Protect Yourself (and Your Money) from Scams and Fraud
Everyday information about scams, fraud, and data security breaches are in the news. Many scams target senior citizens, so it’s important to know what to watch out for. By following the tips and information listed here, you can learn how to protect yourself from being a victim.
Healthcare Scams or Data Breaches
According to the Medical Identity Fraud Alliance, an estimated 2.32 million Americans were victims of medical identity theft in 2014. That number has steadily increased with the rise in hacking and access to digital information. Thieves will also target seniors given their direct ties to Medicare. Some will try to contact you to obtain personal or financial information claiming to be a Medicare representative. Never give your information out over the phone to avoid this scam.
Telemarketing or Phone Scams
Adding to healthcare scams, thieves claiming to be from the Social Security Administration, the IRS, or other highly recognized organizations will also try obtaining your information over the phone. A newer scam is where they’ll call you to say you have a virus on your computer and try to get you to provide them access. Once you do, they have access to every bit of information on your computer, and it’s nearly impossible to trace.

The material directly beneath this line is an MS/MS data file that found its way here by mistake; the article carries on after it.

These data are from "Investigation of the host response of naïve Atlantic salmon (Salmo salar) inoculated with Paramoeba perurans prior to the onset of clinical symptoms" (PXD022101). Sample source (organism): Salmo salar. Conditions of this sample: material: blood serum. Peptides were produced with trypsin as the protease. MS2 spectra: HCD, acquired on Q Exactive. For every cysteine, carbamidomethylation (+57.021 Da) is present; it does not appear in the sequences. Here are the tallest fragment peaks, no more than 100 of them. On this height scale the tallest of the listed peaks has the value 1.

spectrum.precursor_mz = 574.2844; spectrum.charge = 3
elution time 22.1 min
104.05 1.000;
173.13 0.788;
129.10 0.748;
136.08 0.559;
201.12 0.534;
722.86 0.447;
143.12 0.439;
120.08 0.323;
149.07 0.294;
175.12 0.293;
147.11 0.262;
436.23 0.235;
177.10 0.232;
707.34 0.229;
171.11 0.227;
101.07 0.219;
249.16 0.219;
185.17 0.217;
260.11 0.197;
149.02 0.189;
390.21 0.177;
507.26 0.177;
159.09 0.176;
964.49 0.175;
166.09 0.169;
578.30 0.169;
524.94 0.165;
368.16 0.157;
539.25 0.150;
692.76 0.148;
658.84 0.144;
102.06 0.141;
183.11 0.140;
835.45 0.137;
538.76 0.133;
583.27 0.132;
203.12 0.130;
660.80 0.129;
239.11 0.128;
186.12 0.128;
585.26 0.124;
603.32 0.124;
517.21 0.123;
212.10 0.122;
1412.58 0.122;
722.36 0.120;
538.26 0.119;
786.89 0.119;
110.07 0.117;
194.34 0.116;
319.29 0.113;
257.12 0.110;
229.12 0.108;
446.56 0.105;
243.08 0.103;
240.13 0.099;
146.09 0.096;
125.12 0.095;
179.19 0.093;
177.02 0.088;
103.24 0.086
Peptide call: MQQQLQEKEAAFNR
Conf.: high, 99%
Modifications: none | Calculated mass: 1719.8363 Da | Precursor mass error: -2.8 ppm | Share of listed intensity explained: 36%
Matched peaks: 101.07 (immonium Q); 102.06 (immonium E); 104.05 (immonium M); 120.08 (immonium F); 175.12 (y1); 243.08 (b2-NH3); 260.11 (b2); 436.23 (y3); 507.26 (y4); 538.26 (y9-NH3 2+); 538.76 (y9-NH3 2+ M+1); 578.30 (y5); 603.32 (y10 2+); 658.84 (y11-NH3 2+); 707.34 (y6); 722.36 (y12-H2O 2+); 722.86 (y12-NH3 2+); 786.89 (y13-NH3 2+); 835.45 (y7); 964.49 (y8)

Investment Scams and Identity Theft
If you’re retired, you likely have bank accounts to draw funds from and safeguard your financial future. Unfortunately, the thieves are very aware of this and can target you. You may receive a phone call or email saying you’ve inherited money, but you have to send money to claim it. It’s also common for thieves to gain access to accounts with large balances. Once they gain access, they withdraw small amounts that you may not notice. But by accessing enough accounts, they end up stealing hundreds or more from unsuspecting account holders over time.
Now that you are aware of the threat to your finances, you can learn to protect yourself. Never give information over the phone, via email, or through the mail to someone you can’t verify. Also, keep track of the activity on your accounts to ensure you can identify all of the transactions taking place. To find out more about scams targeting seniors and how to protect yourself, you can review information published by the National Council on Aging.